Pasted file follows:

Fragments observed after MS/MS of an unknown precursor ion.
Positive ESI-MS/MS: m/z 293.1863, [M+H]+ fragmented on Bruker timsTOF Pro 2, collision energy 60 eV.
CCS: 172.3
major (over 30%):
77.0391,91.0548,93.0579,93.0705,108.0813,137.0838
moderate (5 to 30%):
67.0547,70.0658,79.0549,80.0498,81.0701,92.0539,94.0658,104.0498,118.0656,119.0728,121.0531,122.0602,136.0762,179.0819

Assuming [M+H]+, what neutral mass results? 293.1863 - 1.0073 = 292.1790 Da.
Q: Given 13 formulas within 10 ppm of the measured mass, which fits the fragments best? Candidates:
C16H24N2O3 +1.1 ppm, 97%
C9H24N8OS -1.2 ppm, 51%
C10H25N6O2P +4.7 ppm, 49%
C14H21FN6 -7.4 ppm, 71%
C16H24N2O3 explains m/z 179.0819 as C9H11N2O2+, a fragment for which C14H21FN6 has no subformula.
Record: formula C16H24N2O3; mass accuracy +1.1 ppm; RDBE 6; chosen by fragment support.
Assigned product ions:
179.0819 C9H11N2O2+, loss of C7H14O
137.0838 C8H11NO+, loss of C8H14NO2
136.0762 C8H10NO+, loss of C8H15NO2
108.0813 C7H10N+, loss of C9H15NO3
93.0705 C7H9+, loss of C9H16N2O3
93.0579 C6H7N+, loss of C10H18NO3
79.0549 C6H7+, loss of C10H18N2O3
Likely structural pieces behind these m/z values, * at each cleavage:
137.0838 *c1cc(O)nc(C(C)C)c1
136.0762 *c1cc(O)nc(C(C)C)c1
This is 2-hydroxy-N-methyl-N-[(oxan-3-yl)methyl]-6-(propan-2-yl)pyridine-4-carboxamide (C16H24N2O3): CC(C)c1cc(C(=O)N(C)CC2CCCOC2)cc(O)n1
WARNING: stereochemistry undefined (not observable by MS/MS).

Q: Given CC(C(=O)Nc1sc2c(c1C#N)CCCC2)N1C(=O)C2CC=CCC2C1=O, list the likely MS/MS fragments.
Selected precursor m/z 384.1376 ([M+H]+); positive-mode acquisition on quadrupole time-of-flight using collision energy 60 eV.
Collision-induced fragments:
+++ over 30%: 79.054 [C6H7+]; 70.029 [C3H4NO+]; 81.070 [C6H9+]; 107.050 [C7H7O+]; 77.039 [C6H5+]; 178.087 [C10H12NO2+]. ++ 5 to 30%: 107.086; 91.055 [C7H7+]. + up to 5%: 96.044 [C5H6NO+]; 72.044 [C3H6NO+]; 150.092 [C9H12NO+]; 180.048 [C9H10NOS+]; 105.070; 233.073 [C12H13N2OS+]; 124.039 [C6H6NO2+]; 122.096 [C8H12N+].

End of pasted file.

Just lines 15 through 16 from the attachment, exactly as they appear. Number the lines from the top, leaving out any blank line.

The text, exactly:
Record: formula C16H24N2O3; mass accuracy +1.1 ppm; RDBE 6; chosen by fragment support.
Assigned product ions: